(1862–1953), physician. Daughter of the principal of Toronto Collegiate Institute, MacMurchy taught literature at her father's school for two decades before realizing a lifelong ambition to become a physician. In 1901 she graduated from the University of Toronto with first class honours in medicine and surgery. Allying with conservative feminist organizations such as the National Council of Women, MacMurchy became an advocate for public health, maternalist, and eugenic reforms. As the Ontario government's Inspector of the Feebleminded (1906–19) and as author of three influential studies on infant mortality (1910–12), she called for improved social, educational, and health care resources for the mentally ill, the ‘feeble-minded’, infants, and mothers. Her 1920 appointment as chief, Child Welfare Division, of the newly formed federal Department of Health, signalled government recognition of women's health advocacy and improved support for health care. Well remembered for her little Blue Books, later amalgamated into The Canadian Mothers' Book, which provided health advice to thousands of Canadian mothers, MacMurchy also produced a major study, Maternal Mortality in Canada (1928), during her years in Ottawa. She retired in 1934, and returned to her native Toronto, where she continued to promote health reform and women's professional development.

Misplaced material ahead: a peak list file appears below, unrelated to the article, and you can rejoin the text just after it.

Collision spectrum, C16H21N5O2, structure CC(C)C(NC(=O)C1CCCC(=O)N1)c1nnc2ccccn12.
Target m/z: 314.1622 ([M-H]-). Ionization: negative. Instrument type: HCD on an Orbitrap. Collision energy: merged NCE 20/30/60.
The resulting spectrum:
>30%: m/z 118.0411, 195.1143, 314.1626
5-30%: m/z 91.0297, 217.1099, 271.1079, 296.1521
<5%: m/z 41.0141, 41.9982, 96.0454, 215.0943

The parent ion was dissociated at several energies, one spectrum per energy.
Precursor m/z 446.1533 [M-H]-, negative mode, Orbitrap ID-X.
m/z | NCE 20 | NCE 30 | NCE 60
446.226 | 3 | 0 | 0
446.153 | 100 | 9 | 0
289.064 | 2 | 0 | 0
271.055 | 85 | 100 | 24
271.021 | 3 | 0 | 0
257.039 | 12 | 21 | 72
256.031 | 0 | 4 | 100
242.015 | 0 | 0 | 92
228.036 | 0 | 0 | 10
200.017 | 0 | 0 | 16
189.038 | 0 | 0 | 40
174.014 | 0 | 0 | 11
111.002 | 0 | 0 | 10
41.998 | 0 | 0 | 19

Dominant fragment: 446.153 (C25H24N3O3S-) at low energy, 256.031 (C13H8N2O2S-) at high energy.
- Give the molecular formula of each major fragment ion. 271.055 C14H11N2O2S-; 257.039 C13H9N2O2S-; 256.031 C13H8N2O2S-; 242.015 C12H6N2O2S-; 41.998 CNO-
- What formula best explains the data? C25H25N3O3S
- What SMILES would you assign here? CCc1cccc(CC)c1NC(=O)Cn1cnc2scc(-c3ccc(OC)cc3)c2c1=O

From The Oxford Companion to Canadian History in Oxford Reference.
Subjects: History of the Americas.